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Using a credit line to borrow against the equity in your home has become a popular source of consumer credit. And lenders are offering these home equity credit lines in a variety of ways.

You will find most loans come with variable interest rates, some come with attractive low introductory rates, and a few come with fixed rates. You also may find most loans have large one-time upfront fees, others have closing costs, and some have continuing costs, such as annual fees. You can find loans with large balloon payments at the end of the loan, and others with no balloons but with higher monthly payments. No one loan is right for every homeowner. The challenge, then, is to contact different lenders, compare options, and select the home equity credit line best tailored to your needs.

At the same time, home equity lines of credit require you to use your home as collateral for the loan. This may put your home at risk if you are late or cannot make your monthly payments. Those loans with a large final (balloon) payment may lead you to borrow more money to pay off this debt, or they may put your home in jeopardy if you cannot qualify for refinancing. And, if you sell your home, most plans require you to pay off your credit line at that time. In addition, because home equity loans give you relatively easy access to cash, you might find you borrow money more freely.

Remember too, there are other ways to borrow money from a lending institution. For example, you may want to explore second mortgage installment loans. Although these plans also place an additional mortgage on your home, second mortgage money usually is loaned in a lump sum, rather than in a series of advances made available by writing checks on an account. Also, second mortgages usually have fixed interest rates and fixed payment amounts.

You also may want to explore borrowing from credit lines that do not use your home as collateral. These are available with your credit cards or with unsecured credit lines that let you write checks as you need the money. In addition, you may want to ask about loans for specific items, such as cars or tuition.

Depending on your creditworthiness (your income, credit rating, etc.) and the amount of your outstanding debt, home equity lenders may let you borrow up to 85% of the appraised value of your home minus the amount you still owe on your first mortgage. Ask the lender about the length of the home equity loan, whether there is a minimum withdrawal requirement when you open your account, and whether there are minimum or maximum withdrawal requirements after your account is opened. Inquire how you gain access to your credit line -- with checks, credit cards, or both.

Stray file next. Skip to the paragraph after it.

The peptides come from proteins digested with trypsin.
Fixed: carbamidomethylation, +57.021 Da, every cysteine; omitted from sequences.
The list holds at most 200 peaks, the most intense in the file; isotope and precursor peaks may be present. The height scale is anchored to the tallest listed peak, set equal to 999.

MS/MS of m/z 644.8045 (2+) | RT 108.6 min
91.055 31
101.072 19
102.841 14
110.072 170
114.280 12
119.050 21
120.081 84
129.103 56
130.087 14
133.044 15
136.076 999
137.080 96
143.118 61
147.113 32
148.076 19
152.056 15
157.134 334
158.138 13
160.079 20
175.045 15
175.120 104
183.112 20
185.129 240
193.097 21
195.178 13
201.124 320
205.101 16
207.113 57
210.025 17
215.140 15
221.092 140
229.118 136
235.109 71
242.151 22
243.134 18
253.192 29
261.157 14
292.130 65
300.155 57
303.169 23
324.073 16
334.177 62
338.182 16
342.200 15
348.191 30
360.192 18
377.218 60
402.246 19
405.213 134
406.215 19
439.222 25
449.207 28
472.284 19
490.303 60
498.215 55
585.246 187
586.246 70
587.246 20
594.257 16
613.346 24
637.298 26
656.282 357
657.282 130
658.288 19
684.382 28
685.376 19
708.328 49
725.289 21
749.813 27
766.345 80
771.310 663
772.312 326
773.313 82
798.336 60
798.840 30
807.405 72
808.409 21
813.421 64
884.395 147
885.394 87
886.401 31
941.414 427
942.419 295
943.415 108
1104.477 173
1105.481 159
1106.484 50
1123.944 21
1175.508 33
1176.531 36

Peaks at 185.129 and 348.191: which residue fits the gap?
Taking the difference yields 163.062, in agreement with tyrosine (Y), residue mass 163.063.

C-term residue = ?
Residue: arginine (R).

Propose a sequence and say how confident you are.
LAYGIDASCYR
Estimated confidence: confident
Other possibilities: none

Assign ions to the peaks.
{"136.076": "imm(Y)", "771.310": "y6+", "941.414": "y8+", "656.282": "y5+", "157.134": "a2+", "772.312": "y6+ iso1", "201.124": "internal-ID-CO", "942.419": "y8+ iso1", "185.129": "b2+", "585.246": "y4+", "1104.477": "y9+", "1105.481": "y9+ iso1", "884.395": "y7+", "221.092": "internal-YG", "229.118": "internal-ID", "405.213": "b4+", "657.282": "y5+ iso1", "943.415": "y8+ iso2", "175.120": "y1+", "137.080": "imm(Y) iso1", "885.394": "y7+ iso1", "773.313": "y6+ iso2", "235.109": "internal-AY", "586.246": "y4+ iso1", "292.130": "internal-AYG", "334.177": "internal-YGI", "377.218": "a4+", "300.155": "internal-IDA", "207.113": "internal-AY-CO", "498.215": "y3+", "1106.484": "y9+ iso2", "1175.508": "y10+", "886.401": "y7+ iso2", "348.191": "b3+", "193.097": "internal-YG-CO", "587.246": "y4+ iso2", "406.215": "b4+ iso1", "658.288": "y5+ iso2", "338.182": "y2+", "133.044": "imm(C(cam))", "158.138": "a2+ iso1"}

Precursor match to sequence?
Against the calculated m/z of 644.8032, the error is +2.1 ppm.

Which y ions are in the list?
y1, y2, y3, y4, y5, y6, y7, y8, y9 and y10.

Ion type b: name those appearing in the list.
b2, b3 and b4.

If you are considering a variable rate, check and compare the terms. Check the periodic cap, which is the limit on interest rate changes at one time. Also, check the lifetime cap, which is the limit on interest rate changes throughout the loan term. Ask the lender which index is used and how much and how often it can change. An index (such as the prime rate) is used by lenders to determine how much to raise or lower interest rates. Also, check the margin, which is an amount added to the index that determines the interest you are charged. In addition, inquire whether you can convert your variable rate loan to a fixed rate at some future time.

Once your home equity plan is opened, if you pay as agreed, the lender, in most cases, may not terminate your plan, accelerate payment of your outstanding balance, or change the terms of your account. The lender may halt credit advances on your account during any period in which interest rates exceed the maximum rate cap in your agreement, if your contract permits this practice.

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